Facts Brouchure

Don’t be scared by CARPING Anti Drilling Groups….GET THE FACTS here!


The purpose of this flyer is to dispel some of the false information, or impressions, that are coming out of the anti-drilling groups and the TV and print media.

We have included sources for many of the following statements. [1] [2].

Natural gas is “greener” than all other fossil fuels. Burning more natural gas and less coal and oil, means cleaner air on a national scale. Less dependence on Middle East oil in particular means less financing of worldwide terror.

Pennsylvania has seen the employment rate and Marcellus related employment reach 218,200 as of 2010 year end. New hires from 2009 Q4, to 2011 Q1 was 72,000. Contrary to the anti’s claims, the PA. Dept. of Labor places the local hire rate at 71%. See sources #1.

Under Title V of the New York State Tax Code the production of each gas well will be taxed at a rate determined by the state. This will be an ad valorem tax. All revenue raised remains local-county, school district, and town. As of January 2012, the best available estimate of annual, local tax revenue from one well in Steuben County would be $395,035.30. See sources #2.

Road damage is a valid concern -at least at first glance. The truck traffic will damage secondary roads. However, the drilling companies are required to repair all damages – period! In most cases they will leave the roads in better condition than before they arrived. See sources #3.

Hydraulic Fracturing has never been verified by any of the state DEP’s as a cause of water pollution -never! Not once! Period! In view of what you hear or read in the media, that might seem to be a ridiculous statement. Please see attached sources. See sources #4.

The fluids from hydraulic fracturing are 99.5% water and sand. The remaining half of one percent is made up of surfactants and chemicals to prevent mold and mildew in the pipe casings. They must be listed specifically for regulatory agencies at each well site. By any definition, these are extremely low concentrations.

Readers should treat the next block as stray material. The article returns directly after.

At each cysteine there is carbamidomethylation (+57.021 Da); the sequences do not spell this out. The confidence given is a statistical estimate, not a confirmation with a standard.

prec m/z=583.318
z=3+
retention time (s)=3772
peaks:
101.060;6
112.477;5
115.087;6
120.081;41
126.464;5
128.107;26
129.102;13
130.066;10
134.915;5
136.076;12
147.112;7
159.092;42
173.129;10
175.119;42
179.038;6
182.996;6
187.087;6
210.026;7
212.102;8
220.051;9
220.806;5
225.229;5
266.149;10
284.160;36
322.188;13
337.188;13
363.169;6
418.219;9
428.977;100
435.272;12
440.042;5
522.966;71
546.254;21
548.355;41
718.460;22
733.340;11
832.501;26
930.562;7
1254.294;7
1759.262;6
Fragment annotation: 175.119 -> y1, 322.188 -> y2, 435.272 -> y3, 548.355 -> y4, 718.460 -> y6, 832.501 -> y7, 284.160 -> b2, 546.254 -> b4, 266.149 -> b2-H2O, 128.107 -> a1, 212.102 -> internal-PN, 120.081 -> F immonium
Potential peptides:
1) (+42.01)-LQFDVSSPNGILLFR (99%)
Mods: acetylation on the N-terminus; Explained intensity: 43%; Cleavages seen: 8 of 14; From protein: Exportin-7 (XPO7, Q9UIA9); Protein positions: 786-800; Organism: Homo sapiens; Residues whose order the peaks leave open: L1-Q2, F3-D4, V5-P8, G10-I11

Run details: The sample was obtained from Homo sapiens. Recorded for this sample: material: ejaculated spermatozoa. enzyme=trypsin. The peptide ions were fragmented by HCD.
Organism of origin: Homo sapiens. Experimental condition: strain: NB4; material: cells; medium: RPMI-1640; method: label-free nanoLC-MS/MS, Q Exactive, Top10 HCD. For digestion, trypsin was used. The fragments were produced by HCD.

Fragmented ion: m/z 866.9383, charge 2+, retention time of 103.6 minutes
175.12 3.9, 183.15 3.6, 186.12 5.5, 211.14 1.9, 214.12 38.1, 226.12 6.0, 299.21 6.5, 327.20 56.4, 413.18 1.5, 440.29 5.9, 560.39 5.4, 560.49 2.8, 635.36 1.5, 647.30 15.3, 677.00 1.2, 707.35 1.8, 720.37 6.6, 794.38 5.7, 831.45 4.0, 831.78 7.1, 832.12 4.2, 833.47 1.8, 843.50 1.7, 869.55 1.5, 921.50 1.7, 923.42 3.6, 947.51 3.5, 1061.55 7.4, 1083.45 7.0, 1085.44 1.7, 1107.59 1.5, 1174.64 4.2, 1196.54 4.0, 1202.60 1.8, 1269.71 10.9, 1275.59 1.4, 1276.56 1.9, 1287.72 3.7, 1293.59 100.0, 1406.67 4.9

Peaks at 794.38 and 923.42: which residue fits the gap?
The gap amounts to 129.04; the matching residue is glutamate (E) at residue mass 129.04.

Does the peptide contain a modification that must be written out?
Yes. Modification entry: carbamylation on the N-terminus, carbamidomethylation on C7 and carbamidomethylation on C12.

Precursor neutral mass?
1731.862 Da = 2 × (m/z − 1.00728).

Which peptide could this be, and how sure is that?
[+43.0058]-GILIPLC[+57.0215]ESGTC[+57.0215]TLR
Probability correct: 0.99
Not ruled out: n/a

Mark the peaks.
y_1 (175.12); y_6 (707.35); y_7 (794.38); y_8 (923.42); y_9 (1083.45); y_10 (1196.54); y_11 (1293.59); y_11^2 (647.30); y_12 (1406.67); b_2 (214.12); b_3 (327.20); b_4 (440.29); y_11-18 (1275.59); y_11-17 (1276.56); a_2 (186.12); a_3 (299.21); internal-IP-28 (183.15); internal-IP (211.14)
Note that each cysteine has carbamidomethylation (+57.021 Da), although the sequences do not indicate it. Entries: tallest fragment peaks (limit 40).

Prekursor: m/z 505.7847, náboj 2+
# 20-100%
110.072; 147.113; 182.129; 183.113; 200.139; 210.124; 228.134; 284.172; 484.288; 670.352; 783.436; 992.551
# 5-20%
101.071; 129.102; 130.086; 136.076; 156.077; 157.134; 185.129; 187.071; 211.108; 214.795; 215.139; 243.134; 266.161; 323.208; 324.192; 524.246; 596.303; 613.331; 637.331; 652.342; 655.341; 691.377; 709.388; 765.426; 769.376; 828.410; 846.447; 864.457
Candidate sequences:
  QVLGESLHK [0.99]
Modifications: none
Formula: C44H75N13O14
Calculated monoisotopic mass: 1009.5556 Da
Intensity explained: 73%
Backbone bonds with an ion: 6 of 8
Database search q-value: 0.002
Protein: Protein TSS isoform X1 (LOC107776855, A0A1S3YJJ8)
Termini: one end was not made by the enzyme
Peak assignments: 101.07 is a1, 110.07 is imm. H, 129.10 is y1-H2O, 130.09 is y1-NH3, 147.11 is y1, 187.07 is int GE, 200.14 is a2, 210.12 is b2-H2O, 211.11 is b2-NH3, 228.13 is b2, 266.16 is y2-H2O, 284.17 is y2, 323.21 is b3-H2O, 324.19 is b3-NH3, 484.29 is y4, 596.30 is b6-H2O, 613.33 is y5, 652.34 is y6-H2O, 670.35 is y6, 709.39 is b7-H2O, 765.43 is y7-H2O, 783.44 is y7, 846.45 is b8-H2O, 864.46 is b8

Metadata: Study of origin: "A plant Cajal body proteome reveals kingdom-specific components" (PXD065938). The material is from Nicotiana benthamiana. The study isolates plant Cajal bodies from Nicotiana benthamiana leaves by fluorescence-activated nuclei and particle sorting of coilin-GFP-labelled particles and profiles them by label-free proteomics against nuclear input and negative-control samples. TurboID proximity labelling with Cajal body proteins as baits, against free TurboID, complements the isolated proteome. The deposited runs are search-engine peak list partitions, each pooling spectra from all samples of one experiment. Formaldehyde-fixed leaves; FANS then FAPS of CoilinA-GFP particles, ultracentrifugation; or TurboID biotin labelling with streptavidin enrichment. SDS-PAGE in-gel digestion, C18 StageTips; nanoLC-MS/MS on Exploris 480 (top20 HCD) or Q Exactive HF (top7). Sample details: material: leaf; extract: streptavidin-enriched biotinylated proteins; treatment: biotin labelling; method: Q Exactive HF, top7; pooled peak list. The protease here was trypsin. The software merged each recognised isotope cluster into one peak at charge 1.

The amount of water used is not a threat to any water table or river flow. Even before the recycling that is becoming more and more prevalent now, hydraulic fracturing was using 10% of what our golf courses were using for watering. All of this part of the process is strongly controlled by the states and the river basin commissions.

Waste water is collected and disposed of under state supervision. More and more of this water is being recycled.

Hydraulic Fracturing is not a new process. In one form or another, it has been in use for forty years. Horizontal drilling does involve more water than vertical. In involves drilling a much longer drill hole -so it needs more water.

Radiation is really not even a valid concern -but it refuses to die as an issue. There is radiation coming out of the ground in the drillings. However, the level of concentration is totally insignificant. See Sources #5.

Air emission levels, like radiation, do not constitute a health threat. See sources #6.

The DEC will only issue permits for the number of wells that it can properly monitor. That number will increase only as various sources of revenue provide additional funding to the DEC Division of Minerals.

The charge that drilling will cause widespread environmental damage is historically and scientifically without merit. Drilling has, just like any “industrial” activity, caused almost exclusively surface contamination incidents. These are all controlled, one way or another, by state regulations. New York had the strongest regulations on gas drilling in the country even before the new regulations are released.

As the final proof of the basic safety of gas drilling let’s look at other states. As of 2012 there are thirteen states using horizontal hydraulic fracturing outside the Marcellus Shale. They are: Alabama, Alaska, Colorado, Indiana, Kentucky, Louisiana, Michigan, Oklahoma, Tennessee, Texas, North Dakota, South Dakota, and Wyoming. Add to this group our three neighboring states that are drilling in the Marcellus Shale -Pennsylvania, West Virginia, and Ohio.

If you believe that hydraulic fracturing causes such widespread” devastation” as the anti’s and the media say or imply, how do you explain the fact that not one of these states has stopped the process?

Renewable energy sources are not a realistic option for our dependence on fossil fuels for a long, long time. We currently get 1.9% of our energy from renewable sources (not counting hydroelectric, which has practically no chance of increasing). Natural gas could provide an environmentally friendly bridge until the market and research come up with a practical renewable energy source.